It is not clear, however, how often most lay people did choose to attend services. The obligation to attend church on Sundays was emphasized by church councils, by secular law codes and by miracle stories that described punishments for those who worked when they should have been at church.40 Regular attendance was expected, but the reiterated penalties in legal texts suggest this was not always observed in practice. What is clear is that by the fifth century, actually taking communion when one attended church was less common than it had once been.41 A combination of factors including the enormous increase in the numbers of the faithful, the practice of child baptism, and increasing reverence for the host, with subsequent emphasis on needing to be pure and worthy in order to consume it, had ensured that communion had become relatively infrequent for many laity.42 In 506, the Council of Agde had to dictate that it be taken at least three times a year.43 Otherwise, receiving communion was not an act of lay piety that clergy especially emphasized or promoted.44 In many Gallic cities, it would in fact have been impossible to accommodate the entire baptized community if they had all communicated every Sunday.45 This gradual development changed the nature of the Eucharistic liturgy and the experience of lay people attending it. Many came to church as spectators rather than participants, and the ceremony began to be something done by the clergy, rather than something shared with the whole Christian community.46 We should not project back the situation of the high middle ages – the process of lay exclusion was only just beginning in the fifth century, and the laity still participated actively in the service in many other ways, even if they did not always take communion.47 Venantius Fortunatus could still in the sixth century urge Christians to receive the Eucharist every day where possible and Beck argues that this would indeed have been possible in some areas.48 However, the change from the lay experience in the earliest centuries of the church would have been marked.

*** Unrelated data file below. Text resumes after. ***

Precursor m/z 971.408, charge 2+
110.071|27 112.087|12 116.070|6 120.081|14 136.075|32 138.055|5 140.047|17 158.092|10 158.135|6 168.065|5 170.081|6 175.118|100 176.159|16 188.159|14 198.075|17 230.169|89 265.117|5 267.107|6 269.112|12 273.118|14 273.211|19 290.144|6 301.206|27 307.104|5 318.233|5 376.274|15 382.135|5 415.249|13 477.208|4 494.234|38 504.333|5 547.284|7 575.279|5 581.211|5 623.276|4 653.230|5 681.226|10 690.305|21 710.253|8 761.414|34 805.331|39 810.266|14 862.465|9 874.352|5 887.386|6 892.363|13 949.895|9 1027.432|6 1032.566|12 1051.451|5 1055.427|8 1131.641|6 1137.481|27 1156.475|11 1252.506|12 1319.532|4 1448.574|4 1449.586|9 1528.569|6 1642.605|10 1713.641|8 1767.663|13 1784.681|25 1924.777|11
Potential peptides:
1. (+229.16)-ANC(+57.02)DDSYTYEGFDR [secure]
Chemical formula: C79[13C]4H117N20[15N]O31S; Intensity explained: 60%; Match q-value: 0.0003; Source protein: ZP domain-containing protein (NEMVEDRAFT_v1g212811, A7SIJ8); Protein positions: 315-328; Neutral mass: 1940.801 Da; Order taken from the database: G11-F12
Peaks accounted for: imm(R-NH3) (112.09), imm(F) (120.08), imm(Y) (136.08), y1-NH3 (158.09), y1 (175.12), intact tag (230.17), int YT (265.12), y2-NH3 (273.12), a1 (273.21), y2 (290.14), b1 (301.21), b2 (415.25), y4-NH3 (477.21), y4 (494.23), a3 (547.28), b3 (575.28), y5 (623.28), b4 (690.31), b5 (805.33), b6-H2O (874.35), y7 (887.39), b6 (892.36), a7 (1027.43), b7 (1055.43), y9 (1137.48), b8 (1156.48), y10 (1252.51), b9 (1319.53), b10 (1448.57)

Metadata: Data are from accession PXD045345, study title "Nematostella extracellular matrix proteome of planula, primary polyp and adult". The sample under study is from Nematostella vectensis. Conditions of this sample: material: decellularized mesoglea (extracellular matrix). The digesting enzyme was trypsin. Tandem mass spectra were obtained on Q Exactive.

Scholars generally agree with Mathews that over time ‘the liturgy was gradually made ever more remote, untouchable, inaccessible, invisible’.49 In the eighth century, some prayers were whispered. After 800, the laity could no longer offer the bread and wine for the Eucharist with their own hands, and bread from lay households was no longer deemed appropriate.50 By 1000, clerics faced away from the congregation and ‘the laity were expected to observe from a distance what were now essentially clerical mysteries’.51 What is not clear is what stage this process had reached in the fifth, sixth and seventh centuries in Gaul, and in Chapter 2 I raised the question of how much the laity could see of the ceremonies when they attended church. Certainly, many aspects of the drama seem to require an audience which sees and a congregation which is engaged.52 Moreover, although they did not communicate and therefore participate as often as they once had, the laity were not wholly passive during the Eucharistic liturgy. They had to exchange the kiss of peace. They had to respond and sing at various points during the service.53 They were also addressed, engaged and exhorted directly during the sermon. Hen has argued, indeed, that the mass ‘required the full attention, cooperation and participation of the congregation’.54 Given the many clerical complaints about lay inattention, I find this rather optimistic, but certainly it reflects the ideal. A sermon in the Eusebius Gallicanus collection makes clear that the laity were expected both to participate and to listen quietly, at the appropriate moments. ‘It is a serious sin both of lukewarmness and infidelity, standing in the holy place before the presence of majesty, either not to respond, when the psalm is sung, or, not to be silent when the reading is poured into your ears.’55 A number of scholars have recently emphasized the dramatic and performative elements of the mass and the intended impact of these on all participants and spectators alike.56 The singing that accompanied the important moments would have been a central part of this experience, working both to impress and to incorporate the laity at various different points. Add in the other elements of the experience – movement in processions, elaborate dress, incense, light and ritualized action – and the impact upon the laity was potentially profound.57